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Navy Customer Service Manual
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Encouraging  Complaints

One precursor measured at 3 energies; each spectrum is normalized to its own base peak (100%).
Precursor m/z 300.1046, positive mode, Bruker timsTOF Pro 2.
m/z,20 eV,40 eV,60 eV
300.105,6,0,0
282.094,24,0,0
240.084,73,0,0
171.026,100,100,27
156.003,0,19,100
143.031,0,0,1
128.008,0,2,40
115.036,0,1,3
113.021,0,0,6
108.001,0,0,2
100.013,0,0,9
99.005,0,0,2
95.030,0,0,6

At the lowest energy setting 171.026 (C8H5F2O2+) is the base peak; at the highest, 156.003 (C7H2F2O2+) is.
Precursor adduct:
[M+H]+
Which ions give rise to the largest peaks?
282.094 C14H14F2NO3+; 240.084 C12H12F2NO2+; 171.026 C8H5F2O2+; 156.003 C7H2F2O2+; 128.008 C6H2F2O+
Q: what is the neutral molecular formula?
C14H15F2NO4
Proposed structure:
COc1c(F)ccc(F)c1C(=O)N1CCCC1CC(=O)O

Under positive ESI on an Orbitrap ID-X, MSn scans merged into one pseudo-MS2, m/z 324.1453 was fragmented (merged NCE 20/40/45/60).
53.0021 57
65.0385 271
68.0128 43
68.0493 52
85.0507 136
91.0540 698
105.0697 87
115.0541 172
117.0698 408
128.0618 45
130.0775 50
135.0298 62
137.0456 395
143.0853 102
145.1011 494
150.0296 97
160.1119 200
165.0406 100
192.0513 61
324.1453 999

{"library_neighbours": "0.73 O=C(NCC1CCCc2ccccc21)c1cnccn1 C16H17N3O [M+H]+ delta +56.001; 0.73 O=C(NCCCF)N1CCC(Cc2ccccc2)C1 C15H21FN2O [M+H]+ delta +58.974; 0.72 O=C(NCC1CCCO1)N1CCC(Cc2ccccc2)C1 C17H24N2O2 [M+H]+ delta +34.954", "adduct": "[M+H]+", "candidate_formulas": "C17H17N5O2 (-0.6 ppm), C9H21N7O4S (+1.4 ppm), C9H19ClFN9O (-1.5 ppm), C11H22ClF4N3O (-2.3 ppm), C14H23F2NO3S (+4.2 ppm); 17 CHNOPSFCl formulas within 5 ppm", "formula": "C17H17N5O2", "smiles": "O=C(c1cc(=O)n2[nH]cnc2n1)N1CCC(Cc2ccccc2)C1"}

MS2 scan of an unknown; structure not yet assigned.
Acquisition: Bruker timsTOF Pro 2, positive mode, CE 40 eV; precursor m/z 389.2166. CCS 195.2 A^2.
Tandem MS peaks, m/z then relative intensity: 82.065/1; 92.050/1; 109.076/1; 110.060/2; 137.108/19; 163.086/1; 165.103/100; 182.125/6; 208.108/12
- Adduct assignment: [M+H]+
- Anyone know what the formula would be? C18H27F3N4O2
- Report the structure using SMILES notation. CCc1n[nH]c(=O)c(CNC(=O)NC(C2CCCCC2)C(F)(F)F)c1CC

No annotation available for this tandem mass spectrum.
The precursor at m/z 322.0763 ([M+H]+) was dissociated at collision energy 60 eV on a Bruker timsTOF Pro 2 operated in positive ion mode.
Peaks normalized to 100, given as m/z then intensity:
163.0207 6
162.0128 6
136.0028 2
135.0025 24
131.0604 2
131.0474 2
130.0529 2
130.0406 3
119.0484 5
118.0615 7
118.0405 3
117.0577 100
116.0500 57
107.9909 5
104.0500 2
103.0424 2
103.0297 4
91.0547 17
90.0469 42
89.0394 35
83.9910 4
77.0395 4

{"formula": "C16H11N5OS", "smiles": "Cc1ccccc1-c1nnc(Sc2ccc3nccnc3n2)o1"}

customer  rejects  your  offer  of  friendliness,  it  is  the customer’s   loss—not   yours.   Friendliness   is   not   a commodity  that  will  experience  extinction,  so  share  it freely. Hostility and anxiety reduce the customer’s ability to see a problem fully, to express it correctly, and to accept the solution objectively. If you respond in kind, you reduce your ability to deal with the problem. When the customer is emotionally upset, you must deal  with  two  problems—the  emotion  and  the  need  that aroused   the   emotion.   Nothing   can   be   gained   by responding in kind to the customer’s mood. In fact, such a response will probably make matters worse. Instead, try to calm the customer by being calm yourself. Show by your actions that you are ready, willing, and able to handle  the  problem. GIVING THE AMIABLE RUNAROUND The emphasis on being friendly to the customer is a means to an end; not an end in itself. Your purpose in manning the contact point is to provide a service. You do not have a choice of providing either the friendly atmosphere or the service—you must provide both. A friendly, helpful atmosphere at the contact point puts the customer at ease. A customer that is at ease can relate the problem more accurately; that, in turn, enables you to take constructive action to correct the problem. However, some contact point representatives think their job is to keep customers smiling and get rid of them; that is,  to  give  them  the  amiable  runaround.  True,  the customer goes away happy; but at some later time, that customer  returns  in  a  not-so-happy  mood  because  the problem was not resolved. A considerable amount of time and effort is required to deal with some problems or needs. In such instances, some contact point representatives try to make their job easier by convincing the customer that no action is needed in their particular case. This response denies service to the customer. If a customer requests service to which he or she is entitled, you have the responsibility to provide it. “It’s all taken care of,” tells the customer that you have taken all necessary action. That is a good response if you have truly taken that action; if not, you have  performed  a  disservice—not  a  service. PROMISING  THE  CUSTOMER  ANYTHING You   have   probably   met   a   contact   point representative who agreed with every statement you made, sympathized with you, promised everything you wanted, but DID NOTHING. This type of service is similar to the amiable runaround. It is a method used to “keep ’em smiling.” This  type  of  service  sometimes  develops  as  the result of a “short-timer” attitude. In other words, some people  who  know  they  will  soon  transfer  or  retire become  lax  in  performing  their  duties.  They  say  to themselves:  Sure,  I’ll  promise  you  whatever  you  want to get rid of you; after all, I’ll be long gone when you return to find out why nothing has been done. Promising anything  may  leave  the  customer  temporarily  satisfied, but  you  have  only  postponed,  and  possibly  complicated, the  problem. Many times customers hear only what they want to hear. That causes them to hope or expect for results based on rumor, misunderstanding, or misinterpretation of fact. The way a customer asks a question usually tells you what the customer wants to hear. You have three choices in the way you answer customer’s questions: 1. You can give the answer the customer wants to hear, although you know it is not completely accurate. That  almost  certainly  guarantees  disappointment  to  the customer later. 2. You can make vague statements and let the customer interpret them as he or she likes. That lets you off the hook because you really didn’t give the customer wrong  information. 3.  You  can  give  the  customer  the  CORRECT information or interpretation. That may cause some grumbling, but the customer will not be depending upon hopeless  expectations. Offering anything less than the best information is unfair to the customer. A half-truth may be just as misleading and damaging as an outright lie. Future plans may be based on your “bum dope”; the morale, as well as the finances, of the customer could suffer because of it. The  friendly  attitude  of  a  contact  point  repre- sentative who gives this type of service is simply a cover-up for an attitude of unconcern. OVERSTEPPING YOUR BOUNDS When  providing  service  to  customers,  you  may  be tempted to overstep your bounds. That is, you may sometimes  feel  like  criticizing  coworkers,  policies, procedures,  or  instructions  or  joining  in  customer complaints.  Resisting  these  temptations,  however,  can often  lead  to  positive  results. 3-11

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